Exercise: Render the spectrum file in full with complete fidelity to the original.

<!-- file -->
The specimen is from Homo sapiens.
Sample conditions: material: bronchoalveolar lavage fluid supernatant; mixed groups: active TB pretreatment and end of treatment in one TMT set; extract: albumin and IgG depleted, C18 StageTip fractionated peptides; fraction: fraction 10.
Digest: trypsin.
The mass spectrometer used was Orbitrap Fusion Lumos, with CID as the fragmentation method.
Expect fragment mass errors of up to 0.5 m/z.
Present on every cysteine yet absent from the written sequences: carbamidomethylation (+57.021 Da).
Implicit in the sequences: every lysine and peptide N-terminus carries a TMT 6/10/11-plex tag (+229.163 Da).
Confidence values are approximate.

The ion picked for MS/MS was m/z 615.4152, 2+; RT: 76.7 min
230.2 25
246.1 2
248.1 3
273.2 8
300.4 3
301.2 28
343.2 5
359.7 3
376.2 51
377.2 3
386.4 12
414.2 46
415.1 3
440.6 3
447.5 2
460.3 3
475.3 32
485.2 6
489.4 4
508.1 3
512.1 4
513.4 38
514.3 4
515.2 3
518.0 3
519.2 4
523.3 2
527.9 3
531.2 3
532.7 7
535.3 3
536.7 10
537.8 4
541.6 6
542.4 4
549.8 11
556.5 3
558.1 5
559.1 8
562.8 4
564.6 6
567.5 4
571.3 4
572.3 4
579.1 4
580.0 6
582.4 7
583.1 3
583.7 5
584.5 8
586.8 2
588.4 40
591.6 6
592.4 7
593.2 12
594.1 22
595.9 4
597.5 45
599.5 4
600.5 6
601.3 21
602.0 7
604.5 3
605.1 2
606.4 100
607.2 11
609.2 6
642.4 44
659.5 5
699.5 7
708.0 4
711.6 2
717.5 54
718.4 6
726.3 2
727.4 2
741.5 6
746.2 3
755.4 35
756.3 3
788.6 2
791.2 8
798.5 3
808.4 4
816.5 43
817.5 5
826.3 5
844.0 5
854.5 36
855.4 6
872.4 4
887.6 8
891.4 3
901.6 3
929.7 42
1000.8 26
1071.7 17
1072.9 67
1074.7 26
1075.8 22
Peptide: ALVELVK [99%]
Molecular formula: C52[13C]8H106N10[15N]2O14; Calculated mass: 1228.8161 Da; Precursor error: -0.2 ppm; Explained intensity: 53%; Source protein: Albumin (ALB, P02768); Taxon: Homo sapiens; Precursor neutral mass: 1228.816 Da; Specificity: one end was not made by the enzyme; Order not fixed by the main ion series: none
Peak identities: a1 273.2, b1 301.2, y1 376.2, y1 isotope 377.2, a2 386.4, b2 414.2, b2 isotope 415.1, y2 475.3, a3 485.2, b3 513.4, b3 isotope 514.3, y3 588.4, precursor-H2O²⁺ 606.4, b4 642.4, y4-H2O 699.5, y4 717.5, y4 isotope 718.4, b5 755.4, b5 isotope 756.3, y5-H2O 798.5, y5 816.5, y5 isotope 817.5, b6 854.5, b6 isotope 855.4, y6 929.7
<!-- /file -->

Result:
The specimen is from Homo sapiens.
Sample conditions: material: bronchoalveolar lavage fluid supernatant; mixed groups: active TB pretreatment and end of treatment in one TMT set; extract: albumin and IgG depleted, C18 StageTip fractionated peptides; fraction: fraction 10.
Digest: trypsin.
The mass spectrometer used was Orbitrap Fusion Lumos, with CID as the fragmentation method.
Expect fragment mass errors of up to 0.5 m/z.
Present on every cysteine yet absent from the written sequences: carbamidomethylation (+57.021 Da).
Implicit in the sequences: every lysine and peptide N-terminus carries a TMT 6/10/11-plex tag (+229.163 Da).
Confidence values are approximate.

The ion picked for MS/MS was m/z 615.4152, 2+; RT: 76.7 min
230.2 25
246.1 2
248.1 3
273.2 8
300.4 3
301.2 28
343.2 5
359.7 3
376.2 51
377.2 3
386.4 12
414.2 46
415.1 3
440.6 3
447.5 2
460.3 3
475.3 32
485.2 6
489.4 4
508.1 3
512.1 4
513.4 38
514.3 4
515.2 3
518.0 3
519.2 4
523.3 2
527.9 3
531.2 3
532.7 7
535.3 3
536.7 10
537.8 4
541.6 6
542.4 4
549.8 11
556.5 3
558.1 5
559.1 8
562.8 4
564.6 6
567.5 4
571.3 4
572.3 4
579.1 4
580.0 6
582.4 7
583.1 3
583.7 5
584.5 8
586.8 2
588.4 40
591.6 6
592.4 7
593.2 12
594.1 22
595.9 4
597.5 45
599.5 4
600.5 6
601.3 21
602.0 7
604.5 3
605.1 2
606.4 100
607.2 11
609.2 6
642.4 44
659.5 5
699.5 7
708.0 4
711.6 2
717.5 54
718.4 6
726.3 2
727.4 2
741.5 6
746.2 3
755.4 35
756.3 3
788.6 2
791.2 8
798.5 3
808.4 4
816.5 43
817.5 5
826.3 5
844.0 5
854.5 36
855.4 6
872.4 4
887.6 8
891.4 3
901.6 3
929.7 42
1000.8 26
1071.7 17
1072.9 67
1074.7 26
1075.8 22
Peptide: ALVELVK [99%]
Molecular formula: C52[13C]8H106N10[15N]2O14; Calculated mass: 1228.8161 Da; Precursor error: -0.2 ppm; Explained intensity: 53%; Source protein: Albumin (ALB, P02768); Taxon: Homo sapiens; Precursor neutral mass: 1228.816 Da; Specificity: one end was not made by the enzyme; Order not fixed by the main ion series: none
Peak identities: a1 273.2, b1 301.2, y1 376.2, y1 isotope 377.2, a2 386.4, b2 414.2, b2 isotope 415.1, y2 475.3, a3 485.2, b3 513.4, b3 isotope 514.3, y3 588.4, precursor-H2O²⁺ 606.4, b4 642.4, y4-H2O 699.5, y4 717.5, y4 isotope 718.4, b5 755.4, b5 isotope 756.3, y5-H2O 798.5, y5 816.5, y5 isotope 817.5, b6 854.5, b6 isotope 855.4, y6 929.7